Japan 1 - Australia 1 aet (4-3 on pks)

Australia's best performance of a disappointing tournament, but it was undoubtedly a case of too little, too late. The damage had been done on matchdays 1 and 2, against Oman and Iraq, forcing the Socceroos to travel from Thailand to Vietnam, into territory and conditions that Japan had spent the best part of three weeks in.

We got what we deserved, punished for believing we could waltz into Asia and do as we pleased. By the time we realised it wasn't so easy, we were facing up to the Asia's most successful team of the past decade, with our confidence and ego severely dented.

Guess it's better to learn the lessons now than in the crunch world cup qualifiers that lie ahead.

Here Arnold stuck to the troops that had done the job, albeit unconvincingly, against Thailand, offering a reprieve to Lucas Neill, in for the suspended Luke Wilkshire.

Interestingly, Neill, reckless in the opening two fixtures, wasn't handed the responsibility of controlling the back three from the middle. Instead, Mark Milligan was rewarded for an awesome display against the Thais, and, but for the moment of hesitation and confusion that resulted in Naohiro Takahara's equaliser, he had another eye-catching evening.

Neill had to be content with a spot on the right of a back three, forcing Emerton into the right wing-back role.

Otherwise, it was status quo.

Ditto for Japan, whose wily manager Ivica Osim was hoping to exploit Australia's recent vulnerability.

Truth is that the Samurai Blue never really got into top gear, struggling, like the Aussies, to play an up-tempo game in the early evening heat and humidity, and rarely managing to get in behind a dogged and deep Socceroos rearguard.

Instead, they played at one pace throughout, bossing the game, controlling the ball and the opposition, without every managing to hit full-throttle.

This was mainly down to some determined defensive work from the Sooceroos, who, cajoled by the sideline coaching of their manager, finally showed the requisite application and organisation, particularly through midfield. Vince Grella, up until his unlucky send off for a stray elbow, was having his best game of the tournament, and Australia's midfield was all the better for it.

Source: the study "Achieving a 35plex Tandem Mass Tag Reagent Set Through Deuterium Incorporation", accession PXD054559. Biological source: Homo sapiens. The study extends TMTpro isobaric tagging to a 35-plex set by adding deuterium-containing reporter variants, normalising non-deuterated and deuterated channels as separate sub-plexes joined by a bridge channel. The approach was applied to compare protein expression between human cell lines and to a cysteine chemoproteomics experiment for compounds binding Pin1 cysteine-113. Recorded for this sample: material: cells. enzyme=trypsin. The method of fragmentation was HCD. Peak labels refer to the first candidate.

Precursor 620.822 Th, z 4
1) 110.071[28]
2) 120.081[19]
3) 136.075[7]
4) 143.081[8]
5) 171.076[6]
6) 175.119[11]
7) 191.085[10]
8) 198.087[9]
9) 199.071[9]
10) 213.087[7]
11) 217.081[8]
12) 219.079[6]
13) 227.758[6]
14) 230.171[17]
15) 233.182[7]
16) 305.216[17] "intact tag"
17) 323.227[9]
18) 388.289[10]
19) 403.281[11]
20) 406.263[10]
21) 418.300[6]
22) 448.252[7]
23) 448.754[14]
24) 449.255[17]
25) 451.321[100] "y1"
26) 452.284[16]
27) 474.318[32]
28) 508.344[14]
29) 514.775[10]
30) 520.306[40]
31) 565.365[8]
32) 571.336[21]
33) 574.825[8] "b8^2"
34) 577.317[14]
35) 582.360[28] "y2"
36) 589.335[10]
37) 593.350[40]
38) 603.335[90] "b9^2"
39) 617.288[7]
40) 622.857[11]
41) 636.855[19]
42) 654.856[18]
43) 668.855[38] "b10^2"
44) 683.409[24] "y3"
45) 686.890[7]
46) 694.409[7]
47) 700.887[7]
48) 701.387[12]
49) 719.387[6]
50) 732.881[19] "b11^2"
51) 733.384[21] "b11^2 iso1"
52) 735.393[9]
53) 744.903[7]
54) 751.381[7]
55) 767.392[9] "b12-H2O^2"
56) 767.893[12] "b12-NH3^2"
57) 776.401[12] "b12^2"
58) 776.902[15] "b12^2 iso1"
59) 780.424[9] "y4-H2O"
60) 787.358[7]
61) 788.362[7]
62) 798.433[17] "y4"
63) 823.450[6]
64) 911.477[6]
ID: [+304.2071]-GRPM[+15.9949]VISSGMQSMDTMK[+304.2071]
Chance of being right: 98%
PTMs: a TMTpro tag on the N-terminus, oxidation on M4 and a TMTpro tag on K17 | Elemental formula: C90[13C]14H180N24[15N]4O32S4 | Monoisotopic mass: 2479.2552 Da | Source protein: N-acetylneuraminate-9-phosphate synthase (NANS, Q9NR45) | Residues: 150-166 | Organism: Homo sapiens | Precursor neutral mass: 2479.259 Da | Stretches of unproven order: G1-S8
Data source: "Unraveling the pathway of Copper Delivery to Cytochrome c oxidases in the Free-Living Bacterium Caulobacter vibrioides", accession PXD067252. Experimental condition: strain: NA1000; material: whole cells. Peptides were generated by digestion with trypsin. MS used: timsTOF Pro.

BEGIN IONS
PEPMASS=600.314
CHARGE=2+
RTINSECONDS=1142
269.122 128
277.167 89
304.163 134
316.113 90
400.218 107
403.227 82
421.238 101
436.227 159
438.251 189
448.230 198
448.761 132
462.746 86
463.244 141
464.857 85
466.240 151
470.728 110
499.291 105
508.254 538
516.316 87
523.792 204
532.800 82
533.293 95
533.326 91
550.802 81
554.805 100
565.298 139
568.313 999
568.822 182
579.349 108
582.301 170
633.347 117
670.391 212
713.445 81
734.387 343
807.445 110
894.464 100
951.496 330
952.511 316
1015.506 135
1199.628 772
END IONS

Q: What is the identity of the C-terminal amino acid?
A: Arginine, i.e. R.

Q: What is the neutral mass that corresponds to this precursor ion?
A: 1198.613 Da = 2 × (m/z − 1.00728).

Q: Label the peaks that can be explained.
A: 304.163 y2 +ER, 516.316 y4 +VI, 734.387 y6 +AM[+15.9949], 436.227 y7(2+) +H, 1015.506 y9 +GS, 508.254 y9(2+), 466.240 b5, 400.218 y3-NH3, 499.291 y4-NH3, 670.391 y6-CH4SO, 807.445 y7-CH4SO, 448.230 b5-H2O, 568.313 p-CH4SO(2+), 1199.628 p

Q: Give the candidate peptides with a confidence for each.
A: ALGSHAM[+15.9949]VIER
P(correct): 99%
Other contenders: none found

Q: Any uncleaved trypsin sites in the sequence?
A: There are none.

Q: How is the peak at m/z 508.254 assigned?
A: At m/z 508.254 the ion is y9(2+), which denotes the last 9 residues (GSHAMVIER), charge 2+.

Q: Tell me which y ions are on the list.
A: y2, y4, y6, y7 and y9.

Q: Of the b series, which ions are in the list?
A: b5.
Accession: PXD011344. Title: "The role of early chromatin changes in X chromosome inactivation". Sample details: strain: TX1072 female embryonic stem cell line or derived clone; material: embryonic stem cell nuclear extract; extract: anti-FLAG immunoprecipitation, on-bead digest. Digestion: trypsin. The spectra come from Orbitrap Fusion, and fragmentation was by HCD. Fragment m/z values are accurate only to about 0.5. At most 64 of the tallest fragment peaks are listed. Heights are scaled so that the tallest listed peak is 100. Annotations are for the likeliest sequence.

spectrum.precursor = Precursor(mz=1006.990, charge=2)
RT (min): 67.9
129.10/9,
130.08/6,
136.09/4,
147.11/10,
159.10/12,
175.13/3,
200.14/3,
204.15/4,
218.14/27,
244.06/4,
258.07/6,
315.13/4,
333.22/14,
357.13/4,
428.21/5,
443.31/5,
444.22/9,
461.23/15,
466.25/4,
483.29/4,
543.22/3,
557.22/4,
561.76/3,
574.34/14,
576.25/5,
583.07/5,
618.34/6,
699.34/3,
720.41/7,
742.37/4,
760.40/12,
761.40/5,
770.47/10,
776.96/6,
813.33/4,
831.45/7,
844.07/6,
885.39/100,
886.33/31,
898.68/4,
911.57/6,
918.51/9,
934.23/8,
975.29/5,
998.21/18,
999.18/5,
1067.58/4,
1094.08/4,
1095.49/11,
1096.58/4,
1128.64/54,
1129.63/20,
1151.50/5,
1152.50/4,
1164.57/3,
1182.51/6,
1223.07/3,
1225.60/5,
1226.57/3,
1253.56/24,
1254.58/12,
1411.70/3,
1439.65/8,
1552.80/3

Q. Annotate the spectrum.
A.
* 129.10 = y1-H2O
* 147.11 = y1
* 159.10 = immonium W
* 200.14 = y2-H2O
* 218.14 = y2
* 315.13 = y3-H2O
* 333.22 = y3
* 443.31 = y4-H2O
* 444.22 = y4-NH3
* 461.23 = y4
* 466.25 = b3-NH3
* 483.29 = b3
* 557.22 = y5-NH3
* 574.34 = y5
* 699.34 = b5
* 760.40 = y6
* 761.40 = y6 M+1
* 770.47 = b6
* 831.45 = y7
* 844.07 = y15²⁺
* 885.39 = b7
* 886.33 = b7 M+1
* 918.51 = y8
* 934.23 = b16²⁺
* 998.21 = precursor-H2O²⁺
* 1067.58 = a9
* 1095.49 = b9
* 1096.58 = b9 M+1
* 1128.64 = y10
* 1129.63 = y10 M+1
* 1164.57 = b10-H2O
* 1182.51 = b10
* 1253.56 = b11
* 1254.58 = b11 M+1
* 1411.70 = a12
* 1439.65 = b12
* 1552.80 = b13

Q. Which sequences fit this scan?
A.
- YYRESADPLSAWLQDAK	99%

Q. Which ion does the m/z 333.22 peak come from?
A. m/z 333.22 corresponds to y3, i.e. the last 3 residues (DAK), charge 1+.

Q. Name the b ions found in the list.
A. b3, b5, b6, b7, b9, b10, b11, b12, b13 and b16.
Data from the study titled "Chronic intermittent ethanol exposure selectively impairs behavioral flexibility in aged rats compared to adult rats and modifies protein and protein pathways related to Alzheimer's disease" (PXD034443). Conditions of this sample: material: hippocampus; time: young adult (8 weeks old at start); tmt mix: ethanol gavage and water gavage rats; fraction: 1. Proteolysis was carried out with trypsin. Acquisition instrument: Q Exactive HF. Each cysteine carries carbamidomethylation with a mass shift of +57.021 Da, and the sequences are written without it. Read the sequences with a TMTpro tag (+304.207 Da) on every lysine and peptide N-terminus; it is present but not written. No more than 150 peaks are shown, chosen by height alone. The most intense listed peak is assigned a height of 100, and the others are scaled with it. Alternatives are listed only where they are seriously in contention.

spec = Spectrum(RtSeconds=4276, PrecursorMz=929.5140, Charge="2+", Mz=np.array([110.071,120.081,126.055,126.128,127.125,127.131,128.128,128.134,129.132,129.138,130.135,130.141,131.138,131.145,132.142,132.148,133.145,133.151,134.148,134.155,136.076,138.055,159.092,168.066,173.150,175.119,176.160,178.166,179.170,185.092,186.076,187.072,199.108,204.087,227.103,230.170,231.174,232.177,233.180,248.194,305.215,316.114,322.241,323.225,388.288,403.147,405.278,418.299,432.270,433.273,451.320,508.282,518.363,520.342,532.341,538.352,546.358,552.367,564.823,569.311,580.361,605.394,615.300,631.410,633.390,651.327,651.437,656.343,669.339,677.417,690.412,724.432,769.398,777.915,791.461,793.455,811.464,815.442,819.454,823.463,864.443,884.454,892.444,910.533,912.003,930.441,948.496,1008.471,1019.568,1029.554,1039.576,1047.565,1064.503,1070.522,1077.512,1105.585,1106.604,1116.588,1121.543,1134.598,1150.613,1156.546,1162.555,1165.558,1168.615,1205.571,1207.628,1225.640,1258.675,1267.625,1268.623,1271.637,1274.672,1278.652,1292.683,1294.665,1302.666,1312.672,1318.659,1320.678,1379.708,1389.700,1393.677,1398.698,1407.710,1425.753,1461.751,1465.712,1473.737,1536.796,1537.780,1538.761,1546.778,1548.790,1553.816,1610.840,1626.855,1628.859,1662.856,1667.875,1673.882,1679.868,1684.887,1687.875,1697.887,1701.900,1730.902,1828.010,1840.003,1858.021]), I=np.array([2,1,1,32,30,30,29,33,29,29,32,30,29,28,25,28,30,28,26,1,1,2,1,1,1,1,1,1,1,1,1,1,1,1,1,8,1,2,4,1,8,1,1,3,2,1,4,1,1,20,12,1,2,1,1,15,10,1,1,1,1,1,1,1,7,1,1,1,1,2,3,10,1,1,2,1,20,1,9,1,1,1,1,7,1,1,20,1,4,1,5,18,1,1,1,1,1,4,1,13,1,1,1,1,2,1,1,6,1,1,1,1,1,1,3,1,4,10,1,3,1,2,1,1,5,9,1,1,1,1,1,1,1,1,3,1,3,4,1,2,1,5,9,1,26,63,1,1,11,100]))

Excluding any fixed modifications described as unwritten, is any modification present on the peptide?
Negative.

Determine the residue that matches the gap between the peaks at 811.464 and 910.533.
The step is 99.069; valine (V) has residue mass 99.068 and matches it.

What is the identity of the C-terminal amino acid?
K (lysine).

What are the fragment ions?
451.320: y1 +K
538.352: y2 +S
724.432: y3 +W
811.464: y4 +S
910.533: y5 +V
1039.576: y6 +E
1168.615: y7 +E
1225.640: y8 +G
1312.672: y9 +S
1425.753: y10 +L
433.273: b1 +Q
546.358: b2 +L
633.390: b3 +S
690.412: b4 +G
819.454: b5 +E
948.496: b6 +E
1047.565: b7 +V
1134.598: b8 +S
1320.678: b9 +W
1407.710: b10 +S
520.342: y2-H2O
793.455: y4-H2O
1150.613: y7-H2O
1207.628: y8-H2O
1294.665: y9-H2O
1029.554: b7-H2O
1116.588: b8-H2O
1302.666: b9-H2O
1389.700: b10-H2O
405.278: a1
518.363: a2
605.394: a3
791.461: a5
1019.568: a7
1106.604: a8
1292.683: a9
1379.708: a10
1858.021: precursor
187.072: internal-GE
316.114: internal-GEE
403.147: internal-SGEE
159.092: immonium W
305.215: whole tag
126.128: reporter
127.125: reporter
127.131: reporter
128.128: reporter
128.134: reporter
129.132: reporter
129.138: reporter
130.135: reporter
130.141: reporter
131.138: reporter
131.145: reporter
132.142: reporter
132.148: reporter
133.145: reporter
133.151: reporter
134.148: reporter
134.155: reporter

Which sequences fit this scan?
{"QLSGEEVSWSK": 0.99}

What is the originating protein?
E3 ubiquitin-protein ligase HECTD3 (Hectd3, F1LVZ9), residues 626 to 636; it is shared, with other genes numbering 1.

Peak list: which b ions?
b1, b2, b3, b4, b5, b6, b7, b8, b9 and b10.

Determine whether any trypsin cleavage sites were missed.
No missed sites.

The fact that Arnold spent the early going shouting instructions to his men told not only of a man under pressure, but one who perhaps hadn't done the requisite preparation ahead the game. It was a strange sight and sound at this level of football.

Regardless, the Socceroos reacted well to their managers promptings, doing a good job of keeping Japan's two major creators, Shunsuke Nakamura and Yashuhito Endo, away from the 18 yard box, meaning that most of Japan's limited drive was being supplied by the unlikeliest of sources, defensive midfielder Kengo Nakamura.

The Roos discipline, not to give away free kicks around the box, was good.

Problem for the Socceroos was that they were defending so deep that they were basically inviting Japan to control possession and the flow of the game. The times Australia did get on the ball we looked better than we have, knocking it around with patience.

But once again were unable to sustain any possession in the final third.

This was largely down to the brilliant defensive performance from man of the match Yuji Nakazawa, who was clearly intent on making up for Kaiserslautern, rarely allowing Mark Viduka and John Aloisi an inch to breathe, as if that wasn't already hard enough in the conditions.

He was a monster, making it his prerogative to shut-down Australia's skipper, seen as our most dangerous threat, on the ground and in the air. While he'd talked the talk in the build up to this match, here he backed it up.

Even when Kewell came on, Nakazawa was often nearby.

Fitting that it was he who stepped up and dispatched the final spot-kick to seal Japan's passage to the semis. Smashing penalty after a smashing performance. Some redemption.

Even when the Socceroos were reduced to 10 men, it was clear we were playing for penalties, knocking the ball into the corners, trying to milk up time rather than build-up some possession. Only when Nick Carle was introduced late did Harry Kewell have anything resembling someone to play with.

Courageous it might have been, but smart?

Well, cast your mind back to K-Town just over 12 months ago when Italy proved that you can be down to 10 men and still look a threat going forward. Evidently, we still have a bit to learn.

Most of those lessons will be about ensuring no short-cuts are taken on the road to South Africa, for, if this tournament has proved anything, it is that we still have a long way to go in the grand world of football.

Written by the Tony Tannous